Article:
One look, one smile, and I didn't stand a chance. The instant my eyes landed on Presley Chambers, I was a goner. She was a force of nature that turned my world upside down. Sweet, sassy, and sexy as hell, she brought me to my knees. But she isn't just any woman, she's a gift, she's a goddess, she's my disease...and I'll fight like hell to erase her fears. Sometimes fate has other plans. Now our future is in her hands.
"Finn Black is TOTAL SWOON MATERIAL!"
Today, some tour operators and cultural historians are calling attention to the country's little-known Jewish heritage.
"The Forgotten Jewish Pirates of Jamaica" is from smithsonianmag.com, published on July 7, 2016.
On a trip to visit her grandparents in rural India, Maanasa Mendu noticed something that didn’t happen back home. The lights went out. A lot. Almost every day, at six o’clock, the power would cut out, in an attempt to distribute power. It’s a well-known issue there; the term “energy crisis” is often used.
The Boy Scouts of America is so identified with gender that "boy" is in the 107-year-old organization’s name. And for years, the organization has defined that to mean individuals assigned a male gender at birth.
The breaking news of July 4, 1915, shocked New Yorkers and the rest of the country. A shooting at the home of America’s most powerful banker J.P. Morgan, the son of the financial giant (and tyrant) with the same name, exposed tensions that could barely be kept under wraps as the United States—with about 15 percent of its population born abroad—struggled to remain neutral in the war tearing apart Europe.
Many people know the feeling of that combination of early morning calamities: You can’t find your shoes, your coffee turned out bitter. Thank goodness your toast came out right—brown and crispy, just like you like it. But you might want to think twice before taking a bite: As the BBC reports, British food scientists just declared that browned toast might be bad for your health.
Any crime drama connoisseur can tell you: arsenic is a killer. At high doses, it can lead to skin lesions, liver damage, cancers, multi-organ failure and cardiac arrest. But most instances of arsenic poisoning don’t come from a murder plot.
This mental health condition inflicts up to one in seven mothers during pregnancy or after their child's birth. But only around half of those women ever get diagnosed. Proposed by representative Katherine M. Clark, the Bringing Postpartum Depression Out of the Shadows Act provides $5 million per year from 2018 to 2022 for states to develop screening and treatment programs for mothers.
Today, the traditional Thanksgiving dinner includes any number of dishes: turkey, stuffing, mashed potatoes, candied yams, cranberry sauce and pumpkin pie.
Head to any major city in the United States and you’ll see bike share programs like New York’s CitiBike and Denver’s B-cycle.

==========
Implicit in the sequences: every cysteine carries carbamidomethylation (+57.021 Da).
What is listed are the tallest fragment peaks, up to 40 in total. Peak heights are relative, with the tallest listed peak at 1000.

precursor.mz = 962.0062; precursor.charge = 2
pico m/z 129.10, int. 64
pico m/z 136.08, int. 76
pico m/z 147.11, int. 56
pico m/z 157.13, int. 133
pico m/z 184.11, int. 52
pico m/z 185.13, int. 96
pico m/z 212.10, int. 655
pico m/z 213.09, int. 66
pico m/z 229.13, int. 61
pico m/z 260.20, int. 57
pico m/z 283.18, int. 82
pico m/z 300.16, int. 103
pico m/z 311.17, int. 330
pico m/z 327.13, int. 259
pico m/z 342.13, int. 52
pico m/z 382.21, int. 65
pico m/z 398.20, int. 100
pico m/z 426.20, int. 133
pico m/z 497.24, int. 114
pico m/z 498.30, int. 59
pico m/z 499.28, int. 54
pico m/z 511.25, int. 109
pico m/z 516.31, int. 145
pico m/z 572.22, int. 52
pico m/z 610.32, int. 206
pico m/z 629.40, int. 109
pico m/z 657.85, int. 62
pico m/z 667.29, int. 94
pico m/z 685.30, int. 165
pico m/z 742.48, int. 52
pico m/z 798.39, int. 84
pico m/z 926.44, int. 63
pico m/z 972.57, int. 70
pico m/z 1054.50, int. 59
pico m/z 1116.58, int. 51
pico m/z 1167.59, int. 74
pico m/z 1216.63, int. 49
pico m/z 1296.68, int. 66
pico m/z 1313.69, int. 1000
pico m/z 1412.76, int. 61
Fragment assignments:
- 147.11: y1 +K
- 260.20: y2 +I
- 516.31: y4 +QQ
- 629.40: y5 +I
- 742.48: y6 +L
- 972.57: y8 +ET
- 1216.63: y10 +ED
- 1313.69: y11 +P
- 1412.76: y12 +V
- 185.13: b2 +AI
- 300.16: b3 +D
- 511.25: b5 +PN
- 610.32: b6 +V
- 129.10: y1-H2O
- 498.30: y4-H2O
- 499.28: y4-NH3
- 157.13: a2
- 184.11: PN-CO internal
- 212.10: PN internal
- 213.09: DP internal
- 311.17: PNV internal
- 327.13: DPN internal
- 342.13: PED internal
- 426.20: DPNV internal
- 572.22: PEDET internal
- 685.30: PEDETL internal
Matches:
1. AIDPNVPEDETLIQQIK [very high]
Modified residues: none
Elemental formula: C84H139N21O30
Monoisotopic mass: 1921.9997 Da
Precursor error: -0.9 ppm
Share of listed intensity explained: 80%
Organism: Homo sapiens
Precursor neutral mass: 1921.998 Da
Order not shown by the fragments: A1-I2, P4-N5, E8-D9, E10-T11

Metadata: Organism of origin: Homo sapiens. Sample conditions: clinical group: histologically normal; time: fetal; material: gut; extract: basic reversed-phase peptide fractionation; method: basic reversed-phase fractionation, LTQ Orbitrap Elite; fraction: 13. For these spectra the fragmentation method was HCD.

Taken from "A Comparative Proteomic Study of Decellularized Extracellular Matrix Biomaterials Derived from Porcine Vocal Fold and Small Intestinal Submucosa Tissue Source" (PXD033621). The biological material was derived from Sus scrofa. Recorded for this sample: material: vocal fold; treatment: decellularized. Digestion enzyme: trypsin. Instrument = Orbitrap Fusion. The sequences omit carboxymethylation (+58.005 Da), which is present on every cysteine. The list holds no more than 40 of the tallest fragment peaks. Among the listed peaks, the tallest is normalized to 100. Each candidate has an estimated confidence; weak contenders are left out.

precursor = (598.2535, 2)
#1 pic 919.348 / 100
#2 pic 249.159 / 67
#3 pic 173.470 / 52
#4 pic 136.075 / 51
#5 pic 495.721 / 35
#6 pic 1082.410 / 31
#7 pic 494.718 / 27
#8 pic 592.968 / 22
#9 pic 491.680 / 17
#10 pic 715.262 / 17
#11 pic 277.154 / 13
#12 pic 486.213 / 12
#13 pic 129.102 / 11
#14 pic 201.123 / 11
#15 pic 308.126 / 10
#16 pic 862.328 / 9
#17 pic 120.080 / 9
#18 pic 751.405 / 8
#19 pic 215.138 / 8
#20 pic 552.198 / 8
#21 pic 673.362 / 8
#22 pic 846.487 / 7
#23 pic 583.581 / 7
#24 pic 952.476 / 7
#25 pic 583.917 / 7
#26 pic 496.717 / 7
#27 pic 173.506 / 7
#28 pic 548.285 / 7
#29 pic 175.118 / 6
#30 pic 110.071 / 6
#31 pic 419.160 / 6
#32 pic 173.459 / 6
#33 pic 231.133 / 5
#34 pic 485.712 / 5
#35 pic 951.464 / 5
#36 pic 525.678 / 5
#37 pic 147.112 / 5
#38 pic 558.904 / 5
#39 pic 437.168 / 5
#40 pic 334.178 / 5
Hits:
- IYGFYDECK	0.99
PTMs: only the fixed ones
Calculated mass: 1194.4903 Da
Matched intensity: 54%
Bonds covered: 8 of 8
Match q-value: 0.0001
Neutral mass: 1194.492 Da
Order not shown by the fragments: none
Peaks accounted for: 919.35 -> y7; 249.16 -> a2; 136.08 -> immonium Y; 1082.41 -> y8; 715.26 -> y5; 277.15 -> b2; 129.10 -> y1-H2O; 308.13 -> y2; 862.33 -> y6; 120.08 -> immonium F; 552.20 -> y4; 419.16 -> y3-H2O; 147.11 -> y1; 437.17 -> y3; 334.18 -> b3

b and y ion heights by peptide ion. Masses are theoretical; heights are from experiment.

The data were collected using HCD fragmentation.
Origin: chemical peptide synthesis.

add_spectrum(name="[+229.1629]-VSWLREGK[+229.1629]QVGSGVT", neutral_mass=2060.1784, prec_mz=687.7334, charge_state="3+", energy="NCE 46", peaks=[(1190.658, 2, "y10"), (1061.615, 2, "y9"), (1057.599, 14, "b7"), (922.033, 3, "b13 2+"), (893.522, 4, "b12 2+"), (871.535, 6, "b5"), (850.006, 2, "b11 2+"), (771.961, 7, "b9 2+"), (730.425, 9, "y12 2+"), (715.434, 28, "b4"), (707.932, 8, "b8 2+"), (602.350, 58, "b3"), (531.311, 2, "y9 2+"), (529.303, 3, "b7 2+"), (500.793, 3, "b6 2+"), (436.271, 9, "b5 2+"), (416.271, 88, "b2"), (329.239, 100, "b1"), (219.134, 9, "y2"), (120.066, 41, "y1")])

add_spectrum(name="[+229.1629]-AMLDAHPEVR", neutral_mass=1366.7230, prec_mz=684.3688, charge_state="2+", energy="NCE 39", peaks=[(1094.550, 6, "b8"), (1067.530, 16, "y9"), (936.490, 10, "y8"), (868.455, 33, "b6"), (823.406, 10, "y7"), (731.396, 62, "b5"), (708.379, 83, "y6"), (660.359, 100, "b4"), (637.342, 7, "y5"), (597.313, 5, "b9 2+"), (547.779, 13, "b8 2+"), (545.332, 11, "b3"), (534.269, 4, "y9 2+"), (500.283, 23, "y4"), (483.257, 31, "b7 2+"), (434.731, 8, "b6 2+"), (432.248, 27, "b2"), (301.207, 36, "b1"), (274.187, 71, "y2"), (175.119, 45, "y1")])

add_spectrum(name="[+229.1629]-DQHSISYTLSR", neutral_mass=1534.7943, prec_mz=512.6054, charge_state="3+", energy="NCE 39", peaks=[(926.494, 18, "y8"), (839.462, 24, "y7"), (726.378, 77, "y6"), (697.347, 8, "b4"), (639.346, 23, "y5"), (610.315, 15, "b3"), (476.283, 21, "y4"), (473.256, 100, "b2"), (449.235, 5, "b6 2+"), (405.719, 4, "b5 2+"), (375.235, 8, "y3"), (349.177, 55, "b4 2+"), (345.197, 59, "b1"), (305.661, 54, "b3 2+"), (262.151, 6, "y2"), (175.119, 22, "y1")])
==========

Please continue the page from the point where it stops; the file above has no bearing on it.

It started with a simple question: where were all the women pirates? Laura Sook Duncombe loved Peter Pan as a child and gobbled up every book on piracy she could find. But as she read, she was forced to face the harrrrrrd truth: All of the women seemed relegated to mere footnotes and short paragraphs sprinkled throughout books about male pirates. This curiosity spurred a quest for answers—and led to her new book.
Why did our early ancestors eat one another? Some scientists say it may have been because they were hungry. But a new study suggests that humans aren't particularly nutritious and speculates that ancient cannibals had other reasons for chowing down on their fellow bipeds.
When archaeologist Heinrich Schliemann traveled to Ithaca, Greece in 1868, one goal was foremost in his mind: discovering the ancient city of Troy using Homer’s Iliad. The epic poem was widely believed to be no more than a myth, but Schliemann was convinced otherwise. For him, it was a map to the hidden location of ancient cities.
Back when she lived in California, Katrina Cornish found herself wondering about those open trucks she saw carrying big loads of ripe tomatoes. Why, she thought, weren’t the tomatoes on the bottom crushed into big red puddles.
Nearly 20 years ago, excavators digging on North Carolina’s remote Hatteras Island uncovered a worn ring emblazoned with a prancing lion. A local jeweler declared it gold — but it came to be seen as more than mere buried treasure when a British heraldry expert linked it to the Kendall family involved in the 1580s Roanoke voyages organized by Sir Walter Raleigh during Elizabeth I’s reign.
It is one of the most recognizable buildings in the world, and not just because it symbolizes America’s military.
You’ve just stepped into a very old library. What’s the sensory experience like? Dust could shimmer in the light; silence fills your ears. But the sense most people notice first is smell—the scent of old books prickling your nose.
President Rutherford B. Hayes first arranged to have a telephone installed in the White House, writes Stacy Conradt for Mental Floss. Back then, the only alternative form of rapid communication was the telegram. But it wasn’t until Herbert Hoover requested, just after taking office, that a line be put in on his desk in the Oval Office that the room that was intended to be the center of power had its own phone, writes History.com.
Are you a champion couch potato? A legendary lie-about? If you also happen to be spectacularly fit and have a Y chromosome, The Guardian’s Kim Willsher has the scoop on the perfect job for you: a French study recruiting men willing to lie on their backs for two months for the sake of space research.
That’s if the “supergun,” whose parts were seized by British customs officials on this day in 1990, had ever been completed. But Big Babylon never made it to Iraq, writes William Park for the BBC. It was part of a failed “supergun” project that sounds like it was could be straight out of the pages of a Bond novel.